2.B.25 The Peptide-mediated Lipid Flip-Flop (PLFF) Family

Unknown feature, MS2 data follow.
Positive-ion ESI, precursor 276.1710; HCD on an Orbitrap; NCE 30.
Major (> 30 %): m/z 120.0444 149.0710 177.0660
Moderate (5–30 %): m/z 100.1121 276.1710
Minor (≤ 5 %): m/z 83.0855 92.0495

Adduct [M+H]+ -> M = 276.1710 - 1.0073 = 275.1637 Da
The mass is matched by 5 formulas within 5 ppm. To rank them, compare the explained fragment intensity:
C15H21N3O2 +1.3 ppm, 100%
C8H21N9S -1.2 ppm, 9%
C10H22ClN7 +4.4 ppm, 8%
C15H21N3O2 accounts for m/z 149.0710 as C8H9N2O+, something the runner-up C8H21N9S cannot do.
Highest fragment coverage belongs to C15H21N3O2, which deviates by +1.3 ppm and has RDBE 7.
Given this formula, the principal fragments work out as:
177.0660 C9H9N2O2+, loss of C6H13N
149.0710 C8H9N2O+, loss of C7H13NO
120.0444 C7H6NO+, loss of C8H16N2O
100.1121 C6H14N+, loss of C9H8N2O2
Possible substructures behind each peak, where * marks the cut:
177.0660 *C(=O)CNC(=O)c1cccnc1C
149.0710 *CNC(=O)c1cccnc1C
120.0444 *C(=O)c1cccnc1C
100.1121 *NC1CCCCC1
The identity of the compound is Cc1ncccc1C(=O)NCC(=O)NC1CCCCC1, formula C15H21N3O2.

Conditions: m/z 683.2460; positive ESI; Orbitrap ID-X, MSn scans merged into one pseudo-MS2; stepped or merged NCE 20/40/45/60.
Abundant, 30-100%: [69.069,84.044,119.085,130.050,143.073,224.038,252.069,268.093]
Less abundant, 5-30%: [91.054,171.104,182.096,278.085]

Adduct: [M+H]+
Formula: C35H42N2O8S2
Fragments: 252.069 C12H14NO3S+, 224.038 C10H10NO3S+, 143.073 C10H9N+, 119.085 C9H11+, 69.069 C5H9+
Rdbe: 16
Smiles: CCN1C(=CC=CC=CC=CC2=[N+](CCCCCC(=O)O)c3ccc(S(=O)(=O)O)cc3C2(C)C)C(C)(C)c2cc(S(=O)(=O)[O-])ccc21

Hydrophobic peptide-accelerated transleaflet lipid movement (flip-flop) is affected by peptide sequence and vesicle composition and properties (LeBarron and London 2016). Peptides with a completely hydrophobic sequence had no effect on flip-flop. While peptides with a somewhat less hydrophobic sequence accelerated flip-flop, the half-time remained slow (hours) with substantial (0.5mol%) peptide in the membranes. It appears that peptide-accelerated lipid flip-flop involves an event that may reflect a rare state of the peptide or lipid bilayer. There is no simple relationship between peptide overall hydrophobicity and flip-flop, and flip-flop is not closely linked to whether the peptides are in a transmembrane or non-transmembrane (interfacial) inserted state. Flip-flop is not associated with peptide-induced pore formation, but peptide-accelerated flip-flop is initially faster in small (highly curved) unilamellar vesicles than in large unilamellar vesicles. Peptide-accelerated flip-flop is affected by lipid composition, being slowed in vesicles with thick bilayers or those containing 30% cholesterol. Interestingly, these factors also slow spontaneous lipid flip-flop in the absence of peptide. Combined with previous studies, the results are consistent with acceleration of lipid flip-flop by peptide-induced thinning of bilayer width (LeBarron and London 2016).